Saturday, June 03, 2006

Last two comments from Chris Lyons

Hawkeye and Rose, the Fordham pair [ before their 3 chicks hatched]
Photo by Rich Fleisher

Some very astute [and amusing] comments on the various ideas we've been debating as well as some thoughts about Buteo jamaicensis in general from Chris Lyons:

Blakeman confirmed a suspicion I've long had--that one reason Red-Tails keep confounding the experts is that the experts don't know nearly enough about Red-Tails. There's far less research done on this species than many other raptors, because it hasn't been endangered or threatened in quite some time. And of course, the non urban-nesting Red-Tails are still shy of humans, and particularly try to avoid putting their nests where they can be easily observed. So we simply don't know how common or rare orangey chested eyasses are. And this species is so variable in its plumage across
its enormous range that learning they don't have orangey chests in states as far away as Ohio or Colorado doesn't really mean anything.

My theory is that a specific race of the Eastern Red-Tailed Hawk has been more likely to colonize urban areas. Pale Male is part of that race. Maybe if this could be confirmed, it could be named after him? Buteo jamaicensis palemaleus? Maybe somebody who knows more Latin should take a crack at it.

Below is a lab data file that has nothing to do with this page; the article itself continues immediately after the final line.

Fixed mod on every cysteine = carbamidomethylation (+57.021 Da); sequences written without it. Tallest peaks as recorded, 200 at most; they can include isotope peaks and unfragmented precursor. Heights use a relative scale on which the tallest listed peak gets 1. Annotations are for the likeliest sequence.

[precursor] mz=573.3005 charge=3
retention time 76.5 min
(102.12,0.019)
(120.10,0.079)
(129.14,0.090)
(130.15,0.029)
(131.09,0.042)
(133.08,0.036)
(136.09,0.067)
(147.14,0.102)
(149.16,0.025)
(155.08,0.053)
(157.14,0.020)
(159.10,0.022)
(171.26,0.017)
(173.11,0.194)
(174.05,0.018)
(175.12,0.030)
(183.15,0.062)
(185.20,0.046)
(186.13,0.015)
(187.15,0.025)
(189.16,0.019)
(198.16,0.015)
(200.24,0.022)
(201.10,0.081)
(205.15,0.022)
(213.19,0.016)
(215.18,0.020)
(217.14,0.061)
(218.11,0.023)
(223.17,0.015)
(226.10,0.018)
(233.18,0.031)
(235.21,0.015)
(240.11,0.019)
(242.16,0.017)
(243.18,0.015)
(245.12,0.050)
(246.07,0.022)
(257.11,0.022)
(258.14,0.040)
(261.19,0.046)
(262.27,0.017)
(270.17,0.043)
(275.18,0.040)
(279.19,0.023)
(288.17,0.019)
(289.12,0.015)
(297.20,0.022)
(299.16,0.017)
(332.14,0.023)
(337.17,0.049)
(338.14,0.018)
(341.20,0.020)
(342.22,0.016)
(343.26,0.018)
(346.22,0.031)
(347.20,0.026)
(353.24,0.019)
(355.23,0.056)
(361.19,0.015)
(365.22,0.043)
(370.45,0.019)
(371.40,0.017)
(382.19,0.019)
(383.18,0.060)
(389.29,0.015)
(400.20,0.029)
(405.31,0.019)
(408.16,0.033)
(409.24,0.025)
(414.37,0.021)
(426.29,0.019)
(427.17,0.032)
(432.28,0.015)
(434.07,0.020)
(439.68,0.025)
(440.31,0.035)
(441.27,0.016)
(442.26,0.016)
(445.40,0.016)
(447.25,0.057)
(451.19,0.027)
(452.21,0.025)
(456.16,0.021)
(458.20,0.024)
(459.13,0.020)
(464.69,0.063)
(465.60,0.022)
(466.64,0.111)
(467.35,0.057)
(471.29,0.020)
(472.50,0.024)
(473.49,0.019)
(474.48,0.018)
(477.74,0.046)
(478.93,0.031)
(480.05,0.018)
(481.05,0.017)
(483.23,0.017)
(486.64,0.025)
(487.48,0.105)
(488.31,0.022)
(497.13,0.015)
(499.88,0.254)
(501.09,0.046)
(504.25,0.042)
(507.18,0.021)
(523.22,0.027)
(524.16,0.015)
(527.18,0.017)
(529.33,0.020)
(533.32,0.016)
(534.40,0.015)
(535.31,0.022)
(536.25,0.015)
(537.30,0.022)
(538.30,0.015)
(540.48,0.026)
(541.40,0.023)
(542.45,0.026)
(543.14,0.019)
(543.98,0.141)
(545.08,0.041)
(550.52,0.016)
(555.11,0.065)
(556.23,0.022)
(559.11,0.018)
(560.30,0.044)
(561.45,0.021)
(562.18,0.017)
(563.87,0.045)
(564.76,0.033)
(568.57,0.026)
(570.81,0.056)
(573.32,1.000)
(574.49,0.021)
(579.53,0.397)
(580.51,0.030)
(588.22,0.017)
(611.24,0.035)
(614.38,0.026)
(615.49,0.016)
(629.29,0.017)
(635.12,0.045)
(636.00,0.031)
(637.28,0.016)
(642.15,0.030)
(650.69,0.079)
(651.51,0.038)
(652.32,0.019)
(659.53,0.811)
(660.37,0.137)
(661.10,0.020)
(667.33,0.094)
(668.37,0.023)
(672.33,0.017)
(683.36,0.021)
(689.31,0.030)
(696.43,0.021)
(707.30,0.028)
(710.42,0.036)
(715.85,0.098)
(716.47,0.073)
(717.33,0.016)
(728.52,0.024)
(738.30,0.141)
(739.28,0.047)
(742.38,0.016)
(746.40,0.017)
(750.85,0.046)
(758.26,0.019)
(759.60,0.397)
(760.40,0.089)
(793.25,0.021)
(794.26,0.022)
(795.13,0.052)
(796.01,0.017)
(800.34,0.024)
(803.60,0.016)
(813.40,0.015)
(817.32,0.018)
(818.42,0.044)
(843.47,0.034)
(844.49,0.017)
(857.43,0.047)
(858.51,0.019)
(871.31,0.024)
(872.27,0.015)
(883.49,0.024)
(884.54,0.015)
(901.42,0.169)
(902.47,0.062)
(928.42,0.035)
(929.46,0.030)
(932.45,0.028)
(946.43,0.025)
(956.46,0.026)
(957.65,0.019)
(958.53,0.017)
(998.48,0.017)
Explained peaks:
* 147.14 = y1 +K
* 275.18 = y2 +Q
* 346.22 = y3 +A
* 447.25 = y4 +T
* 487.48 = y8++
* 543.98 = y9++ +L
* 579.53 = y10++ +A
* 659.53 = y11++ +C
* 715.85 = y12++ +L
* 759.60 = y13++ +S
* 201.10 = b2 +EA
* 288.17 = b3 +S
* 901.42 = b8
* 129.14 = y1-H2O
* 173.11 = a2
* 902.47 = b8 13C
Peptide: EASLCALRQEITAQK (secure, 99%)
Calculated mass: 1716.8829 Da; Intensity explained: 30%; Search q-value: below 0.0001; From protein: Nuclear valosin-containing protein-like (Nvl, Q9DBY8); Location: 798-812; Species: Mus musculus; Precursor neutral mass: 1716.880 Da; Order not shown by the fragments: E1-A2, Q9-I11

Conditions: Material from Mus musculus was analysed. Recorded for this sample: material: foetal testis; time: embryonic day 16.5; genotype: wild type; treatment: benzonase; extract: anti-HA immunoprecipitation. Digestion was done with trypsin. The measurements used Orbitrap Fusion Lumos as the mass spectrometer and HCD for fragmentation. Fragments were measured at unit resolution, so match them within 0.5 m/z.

In addition:

There could definitely be many nestlings that don't get this coloration. This is a species that can very widely in appearance--there are all-white Red-Tails
that make Pale Male look swarthy by comparison.

I think before we make any assumptions about which eyass plumage is 'normal', a lot more data is required, from a variety of sources.

It's a real mystery--and right now, I just don't see an answer, except that the very species itself is undergoing significant and rapid change across its
entire range, in response to major environmental changes over the past several decades--Red-Tails are increasing in places where they were formerly unknown, and diminishing in areas where they were once common. And our attention to this species has likewise undergone substantial change. It's not just that we aren't shooting at them--we're positively DOTING on them, these birds that were seen as rapacious killers
and vermin a few generations ago. People feel so distanced from nature now that when they see a hawk, a living symbol of freedom and ferocity, living and raising families among them, it makes them feel like some kind of link to the past has been reestablished. And because of this fascination, we're noticing many things about these birds we never noticed before, and
we're able to share observations and images faster than ever before. And the birds have learned to tolerate our close observation, as never before.

I remain skeptical that Pale Male has had a significant impact on the genetics and behavior of his species. But he's definitely had a major impact on our behavior. As for genetics, do you know of any married couples with children who met at the boat pond?